Background Checks: A Guide For Florida Employers

Background Checks: A Guide For Florida Employers

Michelle Patrick
Michelle Patrick
 | 
All employers want their businesses to succeed and hiring the right employees is integral to that success. As a Florida employer you will have to choose carefully when hiring new employees. 

Many employers believe that one of the best ways to screen applicants for employment is to run a background check on them. While this has become more and more common in the hiring process, there are laws, both federal, state and local, that employers need to be aware of especially when considering an applicant’s prior criminal history. This is true particularly in light of the fact that it is estimated that 1 out of every 3 or 4 Americans has a criminal history. 

Federal Law

The Fair Credit Reporting Act (FCRA) is the federal law that governs background checks and Florida employers need to understand it and make sure that they do not run afoul of it. The FCRA requires, among other things, that:
  1. Criminal records older than 7 years be removed from an applicant’s history;
  2. Employers get written permission from applicants before running a background check; 
  3. Employers provide applicants with a copy of the background check;
  4. Employers notify applicants that they were not selected for hire because of the results of the background check; and
  5. Employers notify applicants that they have the right to dispute the contents of the background check if the information is not accurate. 

While Title VII of the Civil Rights Act of 1964 (Title VII) does not specifically refer to background checks, it does prevent discrimination in employment and this includes hiring. The Equal Employment Opportunity Commission (EEOC), the federal agency tasked with enforcing Title VII, has issued guidelines for employers to follow when making hiring decisions where an applicant has a criminal history. The EEOC encourages employers to give applicants an opportunity to explain the conviction and requires that employers consider:
 
  • the severity of the offense,
  • the amount of time that has passed since a conviction; and
  • how the offense relates to the job. 
So for example, an applicant for a bank teller position who was convicted of embezzlement two years prior to applying for the bank teller position would likely not have grounds for a Title VII claim. Embezzlement is a severe offense, it was relatively recent and it directly relates to a teller position because tellers have constant access to money. The same would not necessarily be true if that same applicant was simply applying for a job where they would be answering phones and directing calls to the appropriate person. While embezzlement is a serious offense, and it was relatively recent, it should not have any bearing on a job where the only duty is to answer phones. There would be a greater chance of an applicant denied employment succeeding in a Title VII claim in this scenario. 

Florida Law 

Florida does not have a specific state law governing background checks and how a criminal history revealed by a background check can be used, so Florida employers must follow the FCRA and Title VII. However, some cities in Florida including Clearwater, Daytona Beach, Jacksonville, Orlando, Tampa and Tallahassee have made it illegal for employers to ask about criminal history on the initial employment application.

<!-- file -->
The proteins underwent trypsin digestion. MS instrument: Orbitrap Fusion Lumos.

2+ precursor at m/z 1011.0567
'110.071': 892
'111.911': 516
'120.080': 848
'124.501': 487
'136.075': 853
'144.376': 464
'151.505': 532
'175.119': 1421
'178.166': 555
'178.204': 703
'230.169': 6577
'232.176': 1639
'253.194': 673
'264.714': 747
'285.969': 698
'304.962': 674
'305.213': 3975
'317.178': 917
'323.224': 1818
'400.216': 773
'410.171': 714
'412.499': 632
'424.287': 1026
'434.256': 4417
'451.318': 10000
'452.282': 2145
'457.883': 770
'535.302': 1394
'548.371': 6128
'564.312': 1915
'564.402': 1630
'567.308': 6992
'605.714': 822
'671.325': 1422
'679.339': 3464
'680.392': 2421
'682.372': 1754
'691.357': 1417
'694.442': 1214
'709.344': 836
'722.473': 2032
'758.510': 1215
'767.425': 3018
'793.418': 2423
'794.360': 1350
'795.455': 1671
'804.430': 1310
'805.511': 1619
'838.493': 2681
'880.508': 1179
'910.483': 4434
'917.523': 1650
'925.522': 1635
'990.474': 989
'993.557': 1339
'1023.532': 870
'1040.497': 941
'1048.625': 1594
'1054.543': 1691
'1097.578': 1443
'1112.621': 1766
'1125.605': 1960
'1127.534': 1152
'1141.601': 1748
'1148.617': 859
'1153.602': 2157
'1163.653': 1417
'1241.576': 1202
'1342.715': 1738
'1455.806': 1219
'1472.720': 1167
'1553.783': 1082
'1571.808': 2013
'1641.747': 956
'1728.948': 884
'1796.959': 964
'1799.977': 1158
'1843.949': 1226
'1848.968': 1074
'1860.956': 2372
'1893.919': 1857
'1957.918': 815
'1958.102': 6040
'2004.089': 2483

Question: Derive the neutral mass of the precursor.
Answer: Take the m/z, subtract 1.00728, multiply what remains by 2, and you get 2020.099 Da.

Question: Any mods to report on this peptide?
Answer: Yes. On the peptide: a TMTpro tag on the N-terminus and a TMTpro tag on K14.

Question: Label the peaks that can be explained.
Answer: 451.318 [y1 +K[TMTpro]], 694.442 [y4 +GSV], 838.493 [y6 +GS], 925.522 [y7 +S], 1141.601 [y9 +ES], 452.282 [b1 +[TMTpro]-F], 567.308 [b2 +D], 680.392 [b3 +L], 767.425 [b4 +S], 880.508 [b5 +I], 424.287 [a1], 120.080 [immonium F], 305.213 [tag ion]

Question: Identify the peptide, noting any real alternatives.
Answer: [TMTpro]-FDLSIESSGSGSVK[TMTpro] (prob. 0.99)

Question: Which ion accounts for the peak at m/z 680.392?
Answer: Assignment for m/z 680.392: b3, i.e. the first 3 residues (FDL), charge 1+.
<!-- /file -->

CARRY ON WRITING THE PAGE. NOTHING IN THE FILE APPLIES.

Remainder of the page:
Some jurisdictions, including Daytona Beach, Jacksonville, Miami-Dade, Orlando and Tampa, have made it illegal for employers to run a background check until after they have made a conditional offer of employment to the applicant. This means that employers cannot ask about criminal history during the initial interview. 

Should Employers Run a Background Check on Job Applicants?

It makes sense that as a Florida employer you want all available information about an applicant in order to make the best hiring decision. If you choose to run a background check you should: 

 
  1. Run it on all potential applicants. Failure to do so could lead to your business being sued for differential treatment under Title VII. 
  2. Check the laws applicable to your city or county. As stated above, in certain jurisdictions you cannot ask about criminal history on an employment application and/or until after a conditional offer of employment has been made.
  3. Make sure that you do not have a blanket policy excluding anyone with a criminal history. Such a policy could violate Title VII. 

Florida employers should also be aware that Florida law allows employers to be sued for “negligent hiring.” A claim for negligent hiring arises when the injured party claims that the employer should have known that an employee posed a risk to that employee, and/or the business. For example, if an employee had been convicted of multiple assaults against strangers in the 6 months prior to hire, was hired anyway and then assaulted another employee, the employee who was assaulted could have a claim against the employer for negligent hiring. A background check would have shown a criminal history and may have prevented the initial hiring and therefore a claim against the employer. 

This article is intended to convey generally useful information only and does not constitute legal advice. Any opinions expressed are solely those of the author, not LawChamps. 
 
Michelle Patrick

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